This is the final part of a five-part series on couchsurfing by Cherie Foo.

We’ve written about what couchsurfing is exactly, about how to craft couchsurfing requests like a pro, about how to stalk your potential host prior to committing to surfing with them, and about meeting up with your host. In the last instalment in this series, we’ll be talking about being a good guest!

Understanding expectations

The first thing you need to know is that there are many kinds of hosts – some will happily give you a key to use, while some will expect that you leave in the morning at the same time that they have to go to work. Being a good guest means that you should try to, as much as possible, not inconvenience your host and stick to whatever’s easiest for them.

When you first reach or meet them, be sure to ask them about their plans for the next few days, as well as what their schedule is like, so that you can coordinate things easily.

Being open to cultural exchange

Couchsurfers frown upon surfers who are “abusing” the system. Don’t be that guy who treats his/her host’s place as a free place to crash, and has no intention of actually socializing and having some sort of cultural exchange.

Also do note that it’s a huge world out there, and that people whom you meet might say things that you’re not used to hearing. My friend heard variations of “You’re Muslim? But you’re so normal!” a few times, which in all honesty, is somewhat problematic and potentially offensive if you choose to take it that way. However, we believe that this happens not because people have ill-intentions, but because they don’t know any better.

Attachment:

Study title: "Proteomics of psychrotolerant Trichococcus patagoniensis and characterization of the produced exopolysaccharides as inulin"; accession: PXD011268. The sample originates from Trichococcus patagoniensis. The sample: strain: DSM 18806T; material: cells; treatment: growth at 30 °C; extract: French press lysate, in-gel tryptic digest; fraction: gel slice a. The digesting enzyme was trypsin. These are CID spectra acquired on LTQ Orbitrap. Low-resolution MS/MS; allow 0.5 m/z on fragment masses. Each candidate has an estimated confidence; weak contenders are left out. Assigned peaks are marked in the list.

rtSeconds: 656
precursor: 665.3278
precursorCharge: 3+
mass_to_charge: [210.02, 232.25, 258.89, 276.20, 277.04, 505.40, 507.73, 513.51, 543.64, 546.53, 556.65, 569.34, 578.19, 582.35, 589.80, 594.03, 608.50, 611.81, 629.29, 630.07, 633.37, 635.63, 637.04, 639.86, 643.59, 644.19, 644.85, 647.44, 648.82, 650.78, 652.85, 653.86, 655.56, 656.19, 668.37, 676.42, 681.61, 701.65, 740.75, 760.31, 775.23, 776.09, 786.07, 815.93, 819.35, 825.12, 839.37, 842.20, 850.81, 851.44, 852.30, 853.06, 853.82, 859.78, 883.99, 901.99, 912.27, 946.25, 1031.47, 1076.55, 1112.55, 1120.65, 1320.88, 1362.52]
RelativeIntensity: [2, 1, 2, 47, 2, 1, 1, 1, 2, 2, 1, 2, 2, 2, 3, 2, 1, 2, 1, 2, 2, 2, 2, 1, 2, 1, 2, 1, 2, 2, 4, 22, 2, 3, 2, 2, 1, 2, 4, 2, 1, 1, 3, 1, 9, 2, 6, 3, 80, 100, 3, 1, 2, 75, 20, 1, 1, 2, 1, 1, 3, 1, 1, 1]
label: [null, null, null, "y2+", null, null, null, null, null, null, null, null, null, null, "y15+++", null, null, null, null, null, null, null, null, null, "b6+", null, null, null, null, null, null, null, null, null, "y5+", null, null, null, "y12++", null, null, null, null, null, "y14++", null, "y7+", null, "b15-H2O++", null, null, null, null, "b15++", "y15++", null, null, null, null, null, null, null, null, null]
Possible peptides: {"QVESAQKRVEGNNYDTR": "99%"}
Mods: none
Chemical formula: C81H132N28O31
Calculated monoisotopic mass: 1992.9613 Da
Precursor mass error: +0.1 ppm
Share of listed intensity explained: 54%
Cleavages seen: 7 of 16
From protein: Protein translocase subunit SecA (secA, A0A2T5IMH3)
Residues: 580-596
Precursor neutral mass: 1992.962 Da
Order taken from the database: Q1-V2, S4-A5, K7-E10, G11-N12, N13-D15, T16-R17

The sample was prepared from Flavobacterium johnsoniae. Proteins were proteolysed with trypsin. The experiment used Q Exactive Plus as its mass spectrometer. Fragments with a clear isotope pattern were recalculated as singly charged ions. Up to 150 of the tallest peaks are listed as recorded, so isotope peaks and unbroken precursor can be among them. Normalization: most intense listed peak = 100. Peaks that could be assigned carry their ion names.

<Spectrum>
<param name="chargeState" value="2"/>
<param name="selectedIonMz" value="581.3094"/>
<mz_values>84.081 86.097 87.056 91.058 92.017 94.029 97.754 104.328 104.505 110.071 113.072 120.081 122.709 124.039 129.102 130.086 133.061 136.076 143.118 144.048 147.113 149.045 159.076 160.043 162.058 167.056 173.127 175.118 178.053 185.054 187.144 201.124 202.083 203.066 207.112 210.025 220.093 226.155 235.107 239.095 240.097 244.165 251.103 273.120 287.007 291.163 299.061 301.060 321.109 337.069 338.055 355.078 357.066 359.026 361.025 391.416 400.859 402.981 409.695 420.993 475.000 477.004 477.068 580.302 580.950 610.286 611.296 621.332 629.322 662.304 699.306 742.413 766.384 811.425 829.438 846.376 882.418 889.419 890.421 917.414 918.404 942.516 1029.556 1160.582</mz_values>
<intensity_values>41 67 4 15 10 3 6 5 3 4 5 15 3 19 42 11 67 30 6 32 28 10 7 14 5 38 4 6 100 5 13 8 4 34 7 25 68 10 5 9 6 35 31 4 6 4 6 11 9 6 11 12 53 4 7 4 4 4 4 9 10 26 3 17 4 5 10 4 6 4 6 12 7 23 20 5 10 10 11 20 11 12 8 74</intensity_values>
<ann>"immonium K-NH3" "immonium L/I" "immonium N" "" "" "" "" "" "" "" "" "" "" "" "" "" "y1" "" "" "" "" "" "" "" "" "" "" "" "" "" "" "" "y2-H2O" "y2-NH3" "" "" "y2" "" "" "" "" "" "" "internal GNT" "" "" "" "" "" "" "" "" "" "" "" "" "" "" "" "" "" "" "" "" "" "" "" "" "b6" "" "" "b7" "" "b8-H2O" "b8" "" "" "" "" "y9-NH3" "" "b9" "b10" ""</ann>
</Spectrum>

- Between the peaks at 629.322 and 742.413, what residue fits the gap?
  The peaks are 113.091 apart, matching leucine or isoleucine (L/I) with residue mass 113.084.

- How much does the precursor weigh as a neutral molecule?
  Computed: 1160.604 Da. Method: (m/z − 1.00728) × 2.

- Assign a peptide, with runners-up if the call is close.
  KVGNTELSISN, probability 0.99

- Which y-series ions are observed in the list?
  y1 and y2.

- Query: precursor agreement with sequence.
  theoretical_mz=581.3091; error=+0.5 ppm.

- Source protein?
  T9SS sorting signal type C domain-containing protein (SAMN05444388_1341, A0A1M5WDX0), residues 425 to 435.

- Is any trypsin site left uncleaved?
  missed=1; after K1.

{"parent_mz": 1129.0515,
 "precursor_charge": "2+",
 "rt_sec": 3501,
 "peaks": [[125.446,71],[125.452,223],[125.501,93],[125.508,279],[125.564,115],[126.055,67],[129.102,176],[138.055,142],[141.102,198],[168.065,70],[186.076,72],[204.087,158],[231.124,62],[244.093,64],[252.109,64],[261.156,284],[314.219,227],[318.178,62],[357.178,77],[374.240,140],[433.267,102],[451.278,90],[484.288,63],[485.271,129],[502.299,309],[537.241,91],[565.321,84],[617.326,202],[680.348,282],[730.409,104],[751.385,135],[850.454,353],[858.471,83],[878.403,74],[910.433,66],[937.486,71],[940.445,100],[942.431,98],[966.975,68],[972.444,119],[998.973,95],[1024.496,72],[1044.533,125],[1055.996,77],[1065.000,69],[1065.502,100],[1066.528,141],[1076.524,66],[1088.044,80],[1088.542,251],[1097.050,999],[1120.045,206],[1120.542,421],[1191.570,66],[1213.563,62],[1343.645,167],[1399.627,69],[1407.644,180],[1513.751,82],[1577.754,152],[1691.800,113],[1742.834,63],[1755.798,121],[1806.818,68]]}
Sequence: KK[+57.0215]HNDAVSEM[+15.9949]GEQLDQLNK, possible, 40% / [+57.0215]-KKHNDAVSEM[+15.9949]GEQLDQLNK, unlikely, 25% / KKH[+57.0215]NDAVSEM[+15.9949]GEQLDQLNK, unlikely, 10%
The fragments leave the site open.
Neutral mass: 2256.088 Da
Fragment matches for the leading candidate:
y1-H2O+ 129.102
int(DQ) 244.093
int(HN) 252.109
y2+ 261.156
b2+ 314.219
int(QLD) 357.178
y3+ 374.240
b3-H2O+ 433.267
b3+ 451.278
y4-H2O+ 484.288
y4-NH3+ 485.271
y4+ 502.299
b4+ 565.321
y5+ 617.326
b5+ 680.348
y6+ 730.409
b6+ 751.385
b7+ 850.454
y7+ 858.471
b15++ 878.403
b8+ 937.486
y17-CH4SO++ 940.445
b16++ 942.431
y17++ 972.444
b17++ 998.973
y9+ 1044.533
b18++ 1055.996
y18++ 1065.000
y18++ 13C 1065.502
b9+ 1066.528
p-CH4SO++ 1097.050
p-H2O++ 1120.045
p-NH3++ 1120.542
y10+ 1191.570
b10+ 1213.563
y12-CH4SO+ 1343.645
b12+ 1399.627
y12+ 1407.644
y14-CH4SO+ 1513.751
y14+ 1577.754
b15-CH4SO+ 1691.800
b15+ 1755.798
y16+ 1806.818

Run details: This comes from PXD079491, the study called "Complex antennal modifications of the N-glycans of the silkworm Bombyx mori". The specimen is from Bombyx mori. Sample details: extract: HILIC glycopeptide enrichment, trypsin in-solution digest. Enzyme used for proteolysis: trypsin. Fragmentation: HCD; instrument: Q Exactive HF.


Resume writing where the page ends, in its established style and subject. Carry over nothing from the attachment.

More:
Cleaning up after yourself

When I was in Liverpool, I stayed with a guy who’s hosted over 300 people. I asked him for stories of his most memorable couchsurfers, and he told me about one of his surfers who would leave his underpants on the bathroom floor after he showered, and how annoying that was. You would think that this is an obvious no-no, but I guess there’s no harm in a little reminder – always pick up after yourself, and don’t expect anyone to clean up after you!

Giving back to your hosts

There are many ways in which you can do this, but here’s what I do:

  • I bring something from home for my hosts – stuff like instant chicken rice paste/mix is easy to carry on with you and is cost-effective as well, and your hosts will appreciate the thought (doesn’t hurt that Singaporean cuisine is quite well-regarded internationally!)
  • When I go to the supermarket to get food for breakfast, I also stock up on groceries for my host – everyone’s dietary habits vary, but easy choices are fresh fruit and pastries.
  • On my last night with my host, I typically go out with them and treat them to a nice meal.

Following up after you’re done

After you’re done staying with your host, definitely leave them a reference on Couchsurfing, and if you would like, also drop them a personal note via email/WhatsApp/Facebook message to just thank them again.

Congrats! You’re now fully equipped to embark on your couchsurfing journey. We hope that this series of guides has been useful to you, and that they will help you explore new terrains, making tons of new friends and accumulating amazing memories along the way. Happy couchsurfing!

Stay updated and social with Popspoken: Facebook | Twitter | Instagram